When a kilo of rice is the cost of an apple, what is the price of poverty?

 

The mother who looks terribly malnourished, says she can’t afford it. The child beams into a smile and then shyly buries his head in his mother’s saree. He looks ok, and that is because he was till recently breastfeed.

They come to me with a note from the doctor saying “Give them advice on nutrition.”

This goes beyond nutrition.

The family has no income, they stay in a thatched roofed hut on a relative’s land. The neighbours occasionally help by providing food left over from their table. The father is seldom home and squanders the occasional money he gets in daily wages on alcohol.

‘The poor need comfort to bear their poverty.’

The mother is illiterate, was married at 15 years to her maternal uncle, a very common practice here. She therefore gets her mother to stay with her which is a blessing.

Fruits are too costly, vegetables seasonal, since they are home grown or borrowed from the fields when there is plenty. The government provides the child an egg twice a week, which is sold for a few rupees, their only income.

They have a diet rich in carbohydrate, no vitamins, no minerals, no protein.

I resist starting the usual preachy message “You have to give the child healthy food.” But what do I tell them?

I would love to take them home, the mother, baby and emotional baggage.

I could ask the mother to join a vocational rehabilitation center and empower her.

I could send the father to an alcohol de addiction program.

I could apply for financial support from the government, so they could buy vegetables.

I wish I could, but those options are not available.

“We will be fine”, she says suddenly, as if reading my thoughts, “God will take care of us.”

It startles and confuses me.

I am obviously not their solution (as I would like to think I am).

But what I usually hear is “If there is a God, why would he make me go through so much suffering?”

And since I don’t have the answer, I stopped talking about God a while ago.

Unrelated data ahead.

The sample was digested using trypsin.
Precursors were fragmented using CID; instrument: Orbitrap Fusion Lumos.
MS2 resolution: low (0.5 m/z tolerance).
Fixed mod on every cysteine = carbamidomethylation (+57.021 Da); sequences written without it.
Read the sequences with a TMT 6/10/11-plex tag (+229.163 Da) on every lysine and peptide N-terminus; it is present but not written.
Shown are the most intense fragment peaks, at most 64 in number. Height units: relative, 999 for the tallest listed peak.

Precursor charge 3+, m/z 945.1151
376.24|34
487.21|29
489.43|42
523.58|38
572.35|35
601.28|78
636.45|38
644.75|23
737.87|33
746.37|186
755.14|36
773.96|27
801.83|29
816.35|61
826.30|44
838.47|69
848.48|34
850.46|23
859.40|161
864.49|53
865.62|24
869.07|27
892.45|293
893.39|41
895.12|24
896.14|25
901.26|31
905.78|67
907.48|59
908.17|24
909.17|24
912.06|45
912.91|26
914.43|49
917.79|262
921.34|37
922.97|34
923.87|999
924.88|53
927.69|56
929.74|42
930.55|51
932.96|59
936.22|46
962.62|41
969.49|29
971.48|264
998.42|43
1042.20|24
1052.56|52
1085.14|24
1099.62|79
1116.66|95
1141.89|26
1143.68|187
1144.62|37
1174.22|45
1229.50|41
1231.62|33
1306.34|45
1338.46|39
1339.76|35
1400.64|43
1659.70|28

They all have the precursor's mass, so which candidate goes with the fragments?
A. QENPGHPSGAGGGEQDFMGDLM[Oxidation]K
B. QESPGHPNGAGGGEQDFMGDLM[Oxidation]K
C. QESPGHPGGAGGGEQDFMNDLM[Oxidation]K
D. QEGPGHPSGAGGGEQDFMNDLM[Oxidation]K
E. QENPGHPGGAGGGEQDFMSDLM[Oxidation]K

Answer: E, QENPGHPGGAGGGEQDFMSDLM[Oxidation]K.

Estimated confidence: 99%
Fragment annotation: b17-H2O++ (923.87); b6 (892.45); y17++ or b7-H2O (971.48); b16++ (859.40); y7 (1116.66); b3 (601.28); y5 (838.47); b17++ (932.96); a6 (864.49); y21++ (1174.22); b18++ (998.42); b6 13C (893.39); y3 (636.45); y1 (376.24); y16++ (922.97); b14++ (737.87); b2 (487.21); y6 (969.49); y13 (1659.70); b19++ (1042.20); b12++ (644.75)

But I smile, and she smiles back.

The child briefly peeks through the folds of the saree.

She has hope.

She has an anchor.

She loves that child.

She has just managed to console me.

So I finally tell her that things would get better.

She should give the child whatever she gets her hands on.

She should take care of herself.

She should try not to give away the eggs.

She should come back to see me, whenever she could next afford to.

 

This is the prize of poverty.

That you speak words that are meaningless,

But silently understand.

That there are no solutions,

But that is ok.

That you hope without basis,

But it is not in vain.

That you believe there is a God,

And that gives you comfort.

 

“Blessed are the Poor in Spirit, for Theirs is the Kingdom of Heaven. Matt 5:3”

 

Photo credit: http://www.world-traveler.eu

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This entry was posted in Christianity, life style, pain, poverty, Uncategorized and tagged , , . Bookmark the permalink.

2 Responses to When a kilo of rice is the cost of an apple, what is the price of poverty?

  1. Taylor says:

    Peek not peak. Price not prize. The spelling mistakes detract from the emotion and the otherwise excellent writing.

    Like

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